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Barbershop Harmony Society to bring 7,000 fanatical singers to Pittsburgh in 2015

Outreach and support for local music education to highlight service-oriented convention

If the Barbershop Harmony Society has its way, there won’t be a street corner that isn’t ringing with harmony next summer, when its annual convention comes to Pittsburgh June 28-July 5, 2015.

Speaking at the VisitPITTSBURGH annual meeting, Society CEO Marty Monson outlined a vision of service tied to the “Tourism Builds Community” theme promoted by the bureau. “For 75 years, our conventions have swept into town, sung up a storm, spent ten million dollars in lodging and hospitality, then disappeared, leaving only an echo. We want to change that. We want to make a lasting impact in the communities we visit, by helping shine a spotlight on the good that music brings to lives. We want to start making friends and contacts throughout the region whom we can partner with to make a difference --not just for a week, but with a lasting impact.”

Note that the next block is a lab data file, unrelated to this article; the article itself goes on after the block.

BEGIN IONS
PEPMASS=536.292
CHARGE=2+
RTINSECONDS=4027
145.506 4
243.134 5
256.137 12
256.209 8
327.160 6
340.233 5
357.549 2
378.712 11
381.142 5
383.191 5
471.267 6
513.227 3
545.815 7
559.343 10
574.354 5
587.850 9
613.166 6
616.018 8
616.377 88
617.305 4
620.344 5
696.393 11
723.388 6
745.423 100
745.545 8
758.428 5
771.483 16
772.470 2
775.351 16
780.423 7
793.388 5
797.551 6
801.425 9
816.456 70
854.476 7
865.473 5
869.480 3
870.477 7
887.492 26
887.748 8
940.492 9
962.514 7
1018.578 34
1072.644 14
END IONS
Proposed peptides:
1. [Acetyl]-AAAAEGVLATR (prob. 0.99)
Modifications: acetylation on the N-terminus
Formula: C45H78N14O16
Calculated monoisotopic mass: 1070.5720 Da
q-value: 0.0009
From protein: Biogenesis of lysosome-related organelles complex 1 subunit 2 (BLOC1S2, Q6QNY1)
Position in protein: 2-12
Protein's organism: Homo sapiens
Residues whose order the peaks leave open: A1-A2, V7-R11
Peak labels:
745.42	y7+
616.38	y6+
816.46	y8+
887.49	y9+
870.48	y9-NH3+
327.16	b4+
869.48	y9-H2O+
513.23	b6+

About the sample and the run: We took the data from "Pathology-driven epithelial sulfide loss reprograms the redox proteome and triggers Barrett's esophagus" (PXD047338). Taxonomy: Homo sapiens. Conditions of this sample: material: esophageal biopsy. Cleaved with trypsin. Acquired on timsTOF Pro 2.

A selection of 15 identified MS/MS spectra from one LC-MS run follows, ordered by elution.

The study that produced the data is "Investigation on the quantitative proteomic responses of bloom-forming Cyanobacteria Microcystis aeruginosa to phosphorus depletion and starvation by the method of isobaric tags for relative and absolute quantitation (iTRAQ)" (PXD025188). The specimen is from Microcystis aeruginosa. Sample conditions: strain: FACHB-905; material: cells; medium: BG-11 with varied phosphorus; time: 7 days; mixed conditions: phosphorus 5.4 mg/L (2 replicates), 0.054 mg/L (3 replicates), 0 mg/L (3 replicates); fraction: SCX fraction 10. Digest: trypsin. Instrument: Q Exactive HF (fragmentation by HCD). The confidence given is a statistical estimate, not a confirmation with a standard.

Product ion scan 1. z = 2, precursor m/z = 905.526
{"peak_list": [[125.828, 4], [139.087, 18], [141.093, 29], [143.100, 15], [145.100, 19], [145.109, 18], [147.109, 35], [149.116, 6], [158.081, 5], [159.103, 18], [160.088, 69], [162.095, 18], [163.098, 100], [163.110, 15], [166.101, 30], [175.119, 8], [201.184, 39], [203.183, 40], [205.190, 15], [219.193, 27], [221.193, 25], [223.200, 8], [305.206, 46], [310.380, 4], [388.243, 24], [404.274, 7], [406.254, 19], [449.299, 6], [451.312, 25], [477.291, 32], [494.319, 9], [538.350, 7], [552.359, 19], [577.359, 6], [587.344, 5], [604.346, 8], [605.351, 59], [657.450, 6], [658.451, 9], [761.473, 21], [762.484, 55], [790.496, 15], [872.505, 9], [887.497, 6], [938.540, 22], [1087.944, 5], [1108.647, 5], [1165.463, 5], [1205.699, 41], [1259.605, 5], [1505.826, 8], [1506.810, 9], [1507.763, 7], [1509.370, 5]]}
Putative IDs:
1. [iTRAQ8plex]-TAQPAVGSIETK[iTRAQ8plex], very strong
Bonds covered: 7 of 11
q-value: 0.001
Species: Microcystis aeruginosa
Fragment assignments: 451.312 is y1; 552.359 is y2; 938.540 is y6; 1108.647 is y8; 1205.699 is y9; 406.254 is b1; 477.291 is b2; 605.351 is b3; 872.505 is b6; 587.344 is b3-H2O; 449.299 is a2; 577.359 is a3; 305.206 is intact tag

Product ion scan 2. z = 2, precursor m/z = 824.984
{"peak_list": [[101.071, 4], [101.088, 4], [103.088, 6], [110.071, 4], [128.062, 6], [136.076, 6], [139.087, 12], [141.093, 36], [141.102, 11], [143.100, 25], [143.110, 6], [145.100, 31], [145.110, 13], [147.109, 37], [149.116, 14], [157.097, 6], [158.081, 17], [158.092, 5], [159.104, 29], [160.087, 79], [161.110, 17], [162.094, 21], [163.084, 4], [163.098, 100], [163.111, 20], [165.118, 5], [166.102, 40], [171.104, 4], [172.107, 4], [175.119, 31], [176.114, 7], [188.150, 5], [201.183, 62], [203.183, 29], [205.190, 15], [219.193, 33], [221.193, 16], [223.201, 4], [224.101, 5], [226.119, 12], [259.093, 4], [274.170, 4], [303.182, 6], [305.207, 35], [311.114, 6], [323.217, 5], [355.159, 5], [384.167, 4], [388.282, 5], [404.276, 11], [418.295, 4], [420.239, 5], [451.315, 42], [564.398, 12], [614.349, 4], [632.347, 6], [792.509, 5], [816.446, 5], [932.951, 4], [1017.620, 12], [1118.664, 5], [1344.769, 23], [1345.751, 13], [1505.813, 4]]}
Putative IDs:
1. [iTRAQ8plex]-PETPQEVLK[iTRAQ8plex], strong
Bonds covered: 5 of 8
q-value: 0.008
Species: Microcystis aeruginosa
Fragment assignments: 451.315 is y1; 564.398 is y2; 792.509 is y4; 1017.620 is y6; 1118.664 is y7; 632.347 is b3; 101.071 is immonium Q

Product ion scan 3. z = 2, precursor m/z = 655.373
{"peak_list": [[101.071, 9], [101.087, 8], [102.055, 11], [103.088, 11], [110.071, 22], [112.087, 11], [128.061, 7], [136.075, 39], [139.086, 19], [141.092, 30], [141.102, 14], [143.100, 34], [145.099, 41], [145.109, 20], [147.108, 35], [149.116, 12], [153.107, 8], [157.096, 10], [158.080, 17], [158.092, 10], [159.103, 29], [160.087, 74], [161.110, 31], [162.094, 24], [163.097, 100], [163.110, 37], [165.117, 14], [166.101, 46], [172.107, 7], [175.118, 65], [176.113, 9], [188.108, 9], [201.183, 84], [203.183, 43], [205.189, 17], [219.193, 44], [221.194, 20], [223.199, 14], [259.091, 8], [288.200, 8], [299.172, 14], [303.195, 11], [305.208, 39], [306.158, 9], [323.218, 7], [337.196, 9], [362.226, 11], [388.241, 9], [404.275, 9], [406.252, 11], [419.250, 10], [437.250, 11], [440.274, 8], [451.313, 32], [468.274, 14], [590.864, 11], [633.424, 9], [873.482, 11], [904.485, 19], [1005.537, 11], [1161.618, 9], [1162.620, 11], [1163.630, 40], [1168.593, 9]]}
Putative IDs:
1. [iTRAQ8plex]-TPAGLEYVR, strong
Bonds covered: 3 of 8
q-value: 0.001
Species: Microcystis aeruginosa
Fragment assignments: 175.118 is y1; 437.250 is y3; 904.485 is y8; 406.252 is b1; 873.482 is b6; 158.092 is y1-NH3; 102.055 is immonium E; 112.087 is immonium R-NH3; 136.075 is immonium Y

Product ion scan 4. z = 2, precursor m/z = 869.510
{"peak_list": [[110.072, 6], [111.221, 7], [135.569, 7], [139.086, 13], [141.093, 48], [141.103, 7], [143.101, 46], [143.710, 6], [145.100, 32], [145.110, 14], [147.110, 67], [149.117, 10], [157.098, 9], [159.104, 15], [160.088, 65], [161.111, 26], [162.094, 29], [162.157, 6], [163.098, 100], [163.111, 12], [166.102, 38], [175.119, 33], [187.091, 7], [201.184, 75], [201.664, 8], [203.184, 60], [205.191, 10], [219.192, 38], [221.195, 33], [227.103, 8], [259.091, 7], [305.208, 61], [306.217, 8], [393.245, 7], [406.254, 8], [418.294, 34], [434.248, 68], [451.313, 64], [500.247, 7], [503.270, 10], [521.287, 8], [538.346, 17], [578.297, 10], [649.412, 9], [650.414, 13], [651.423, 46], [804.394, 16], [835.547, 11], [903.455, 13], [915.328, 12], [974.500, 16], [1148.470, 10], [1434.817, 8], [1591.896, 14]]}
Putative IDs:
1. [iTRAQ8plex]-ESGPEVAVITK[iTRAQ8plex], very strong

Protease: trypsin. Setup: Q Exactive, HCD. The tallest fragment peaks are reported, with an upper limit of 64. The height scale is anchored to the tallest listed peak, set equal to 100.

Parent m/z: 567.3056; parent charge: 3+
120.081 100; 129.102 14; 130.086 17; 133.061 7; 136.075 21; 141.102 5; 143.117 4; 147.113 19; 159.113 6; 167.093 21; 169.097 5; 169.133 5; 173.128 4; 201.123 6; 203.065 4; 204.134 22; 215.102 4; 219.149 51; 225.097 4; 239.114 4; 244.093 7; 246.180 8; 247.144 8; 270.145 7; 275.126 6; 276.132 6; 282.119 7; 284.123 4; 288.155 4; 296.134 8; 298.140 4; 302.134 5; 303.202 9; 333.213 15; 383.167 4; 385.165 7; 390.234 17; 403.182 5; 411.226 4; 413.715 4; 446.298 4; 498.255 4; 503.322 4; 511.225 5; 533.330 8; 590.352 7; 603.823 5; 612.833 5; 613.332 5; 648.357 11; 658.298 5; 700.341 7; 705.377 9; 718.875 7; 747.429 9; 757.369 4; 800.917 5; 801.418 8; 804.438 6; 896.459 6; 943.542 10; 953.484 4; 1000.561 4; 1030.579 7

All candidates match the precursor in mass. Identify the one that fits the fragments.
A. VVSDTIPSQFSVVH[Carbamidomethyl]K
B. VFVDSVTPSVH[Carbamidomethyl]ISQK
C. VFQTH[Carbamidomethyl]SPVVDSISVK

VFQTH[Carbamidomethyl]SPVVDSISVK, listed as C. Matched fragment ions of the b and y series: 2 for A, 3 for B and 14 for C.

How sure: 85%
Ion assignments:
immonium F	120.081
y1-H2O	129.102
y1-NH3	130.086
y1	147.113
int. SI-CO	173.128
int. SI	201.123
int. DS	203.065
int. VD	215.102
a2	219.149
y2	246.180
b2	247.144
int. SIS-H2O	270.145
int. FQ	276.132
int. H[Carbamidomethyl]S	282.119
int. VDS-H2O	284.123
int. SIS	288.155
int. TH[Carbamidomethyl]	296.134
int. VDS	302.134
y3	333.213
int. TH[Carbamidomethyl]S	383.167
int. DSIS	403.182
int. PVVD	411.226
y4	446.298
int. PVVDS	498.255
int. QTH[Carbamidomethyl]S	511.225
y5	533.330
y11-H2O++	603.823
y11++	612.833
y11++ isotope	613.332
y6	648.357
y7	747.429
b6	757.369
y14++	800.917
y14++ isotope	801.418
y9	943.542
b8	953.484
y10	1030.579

To that end, the Society is actively seeking community partners in the arts and tourism sectors that have needs that Barbershoppers can support while visiting. “We hope that vocal ensembles of all stripes will sing with us and allow us to sing with them to celebrate our shared passion for creating something beautiful in community with others. We want to be of service, of all kinds -- fundraising, supporting music educators, and bringing music resources to all communities.”

Monson was joined at the event by college quartet champion The Newfangled Four, which earlier performed in school and community venues throughout the area. “We are trying to spread the message to young people especially that music is a lifelong activity that brings joy, health and stability to people’s lives. Music crosses bridges and borders to unite us. It’s never too early or too late to sing.”

The Barbershop Harmony Society convention will be one of Pittsburgh’s largest events in 2015, drawing more than 7,000 guests from around the world, spending an estimated $10-$12 million.